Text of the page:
import os, time
import RPi.GPIO as GPIO
from bottle import route, run, template
def water_level():
    GPIO.setwarnings(False)
    # Use BCM GPIO references
    # instead of physical pin numbers
    GPIO.setmode(GPIO.BCM)

    # Define GPIO to use on Pi
    GPIO_TRIGGER = 23
    GPIO_ECHO    = 24

    # Speed of sound in cm/s at temperature
    temperature = 20
    speedSound = 33100 + (0.6*temperature)

    # Set pins as output and input
    GPIO.setup(GPIO_TRIGGER,GPIO.OUT)  # Trigger
    GPIO.setup(GPIO_ECHO,GPIO.IN)      # Echo

    # Set trigger to False (Low)
    GPIO.output(GPIO_TRIGGER, False)

    # Allow module to settle
    time.sleep(0.5)

    # Send 10us pulse to trigger
    GPIO.output(GPIO_TRIGGER, True)
    # Wait 10us
    time.sleep(0.00001)
    GPIO.output(GPIO_TRIGGER, False)
    start = time.time()

    while GPIO.input(GPIO_ECHO)==0:
        start = time.time()

    while GPIO.input(GPIO_ECHO)==1:
        stop = time.time()

    # Calculate pulse length
    elapsed = stop-start

    # Distance pulse travelled in that time is time
    # multiplied by the speed of sound (cm/s)
    distance = elapsed * speedSound

    # That was the distance there and back so halve the value
    distance = distance / 2
    distance1=100-distance #since 100c.m is depth of tank
    distance2= abs(distance1)

    water_level=("{0:5.1f}".format(distance2))
    return water_level
@route('/raphael')
def index():
    return template('raphael.2.1.0.min.js')

@route('/justgage')
def index():
    return template('justgage.1.0.1.min.js')

run(host='0.0.0.0', port=80)

Since we are rendering some HTML to working of this system(main.html). Create this file using touch command and edit main.html as following:

<html>
<head>
<marquee><h1>Water is precious</h1></marquee>
<script src="http://ajax.googleapis.com/ajax/libs/jquery/1.7.2/jquery.min.js" type="text/javascript" charset="utf-8"></script>
<script src="raphael"></script>
<script src="justgage"></script>

<script>
function callback(tempStr, status){
    if (status == "success") {
        temp = parseFloat(tempStr).toFixed(2);
        g.refresh(temp);
        setTimeout(getReading, 1000);
    }
    else {
        alert("There was a problem");
    }
}

function getReading(){
    $.get('/temp', callback);
}
</script>
</head> 

<body>

<div id="smallbuddy" style="width:960px; height:740px"</div>

<script>
var g = new JustGage({
    id: "smallbuddy",
    value: 100,
    min: 0,
    max: 100,
    title: "Water Level in cm"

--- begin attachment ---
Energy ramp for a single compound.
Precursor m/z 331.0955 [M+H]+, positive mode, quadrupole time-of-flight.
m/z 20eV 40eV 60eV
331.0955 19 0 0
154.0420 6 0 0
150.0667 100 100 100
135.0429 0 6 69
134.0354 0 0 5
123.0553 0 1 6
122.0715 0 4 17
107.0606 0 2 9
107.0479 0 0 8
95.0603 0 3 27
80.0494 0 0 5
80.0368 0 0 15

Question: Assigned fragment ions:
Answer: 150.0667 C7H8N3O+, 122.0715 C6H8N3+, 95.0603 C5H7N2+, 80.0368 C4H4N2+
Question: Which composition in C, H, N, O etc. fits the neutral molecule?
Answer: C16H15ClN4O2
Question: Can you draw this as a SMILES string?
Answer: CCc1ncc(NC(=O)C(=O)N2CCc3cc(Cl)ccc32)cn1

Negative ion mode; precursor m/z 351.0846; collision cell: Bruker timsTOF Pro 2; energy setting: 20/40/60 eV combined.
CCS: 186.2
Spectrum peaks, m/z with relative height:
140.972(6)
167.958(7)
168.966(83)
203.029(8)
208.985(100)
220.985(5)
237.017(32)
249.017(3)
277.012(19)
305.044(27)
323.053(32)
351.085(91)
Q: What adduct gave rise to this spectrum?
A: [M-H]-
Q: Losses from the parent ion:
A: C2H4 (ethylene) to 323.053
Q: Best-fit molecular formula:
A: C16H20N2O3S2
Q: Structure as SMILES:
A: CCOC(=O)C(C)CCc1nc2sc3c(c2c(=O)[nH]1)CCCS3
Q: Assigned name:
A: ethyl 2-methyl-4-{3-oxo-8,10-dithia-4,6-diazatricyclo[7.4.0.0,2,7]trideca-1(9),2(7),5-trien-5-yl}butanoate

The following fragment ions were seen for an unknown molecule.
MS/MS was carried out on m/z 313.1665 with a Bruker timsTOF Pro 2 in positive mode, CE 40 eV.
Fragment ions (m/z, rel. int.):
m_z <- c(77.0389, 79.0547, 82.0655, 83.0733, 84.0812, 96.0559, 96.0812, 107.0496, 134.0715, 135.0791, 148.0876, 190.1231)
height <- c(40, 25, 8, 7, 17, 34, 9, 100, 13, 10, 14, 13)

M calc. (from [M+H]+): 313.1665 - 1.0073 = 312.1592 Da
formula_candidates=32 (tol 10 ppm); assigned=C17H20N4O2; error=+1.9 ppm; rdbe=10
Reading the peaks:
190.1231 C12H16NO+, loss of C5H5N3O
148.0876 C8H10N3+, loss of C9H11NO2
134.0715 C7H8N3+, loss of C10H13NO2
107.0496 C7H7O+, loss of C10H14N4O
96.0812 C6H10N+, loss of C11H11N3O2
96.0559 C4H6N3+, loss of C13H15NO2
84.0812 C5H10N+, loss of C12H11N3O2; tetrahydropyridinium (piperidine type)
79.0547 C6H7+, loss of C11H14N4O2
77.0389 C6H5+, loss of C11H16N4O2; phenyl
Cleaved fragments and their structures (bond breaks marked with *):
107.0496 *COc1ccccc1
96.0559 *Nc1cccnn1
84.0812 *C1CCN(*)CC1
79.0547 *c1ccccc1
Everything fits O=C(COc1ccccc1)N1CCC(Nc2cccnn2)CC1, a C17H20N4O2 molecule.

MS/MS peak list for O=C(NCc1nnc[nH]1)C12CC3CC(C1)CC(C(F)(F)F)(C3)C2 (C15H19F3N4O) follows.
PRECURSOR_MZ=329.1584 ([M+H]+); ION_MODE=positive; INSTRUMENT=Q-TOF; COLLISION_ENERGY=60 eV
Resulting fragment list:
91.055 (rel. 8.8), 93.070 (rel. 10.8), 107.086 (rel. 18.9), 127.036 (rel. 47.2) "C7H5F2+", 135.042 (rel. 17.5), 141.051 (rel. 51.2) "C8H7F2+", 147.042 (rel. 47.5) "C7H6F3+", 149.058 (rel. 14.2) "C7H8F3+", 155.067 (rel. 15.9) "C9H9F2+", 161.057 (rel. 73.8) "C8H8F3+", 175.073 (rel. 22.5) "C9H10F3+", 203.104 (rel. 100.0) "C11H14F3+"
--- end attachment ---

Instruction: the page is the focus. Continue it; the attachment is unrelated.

});
getReading();
</script>
</body>
</html>

Make sure that js, html and python script is in same folder.

4
  • A motor? What is the motor for?
    – Bex
    May 30 '17 at 10:19
  • @Bex Turning on and off motor automatically to refill tank...
    – Arun
    May 30 '17 at 10:28
  • The questioner ask, how can a water level be detected with a transistor circuit...
    – MatsK
    Aug 26 '17 at 20:43
  • The ultrasonic sensor must be protected from condensation.
    – user2497
    Oct 2 '17 at 18:04
0

It is better to done this project with ultrasonic range sensor like HCSR04. But it has also some problems since HCSR04 is not water proof and it never shows when water correct value if water came 5cm near to the sensor. If you are going to stick with this method this article will be more helpful for you. In this article there is a program named weblamp.py. I believes this program is really helpful for know the button status( or short circuit due to water) using flask server or bottle server. Sorry... I added new answer instead editing this answer.

5
  • 1
    This does not provide an answer to the question. Once you have sufficient reputation you will be able to comment on any post; instead, provide answers that don't require clarification from the asker. - From Review
    – Milliways
    May 30 '17 at 5:47
  • @Milliways It is not easy to find out difference in water level using transistor switch as per Mohammed Ali. I am also think he is correct. Alternate solution is HCSR04. That is why I mentioned about HCSR04.
    – Arun
    May 30 '17 at 5:53
  • 1
    While I think you have a point (being that there may be other, better ways to detect water levels than hanging wires into the tank), I also think that this is not really an answer. If you would elaborate on how to set it up, how to use it and how to write code, this would be a good answer.
    – Bex
    May 30 '17 at 8:17
  • Per previous comments, this doesn't provide a particularly useful resource for the OP. I think it is just about relevant enough to qualify as a bad answer, however. I've downvoted it as such - if you'd like to flesh it out to provide a complete answer I'd be happy to remove my downvote.
    – goobering
    May 30 '17 at 9:22
  • @goobering Taken your criticism as a challenge and created water level monitoring system using HCSR04. The video is available here drive.google.com/file/d/0B5HkM_BeqkJxWlZRMlUwX1VsSU0/…
    – Arun
    May 31 '17 at 12:31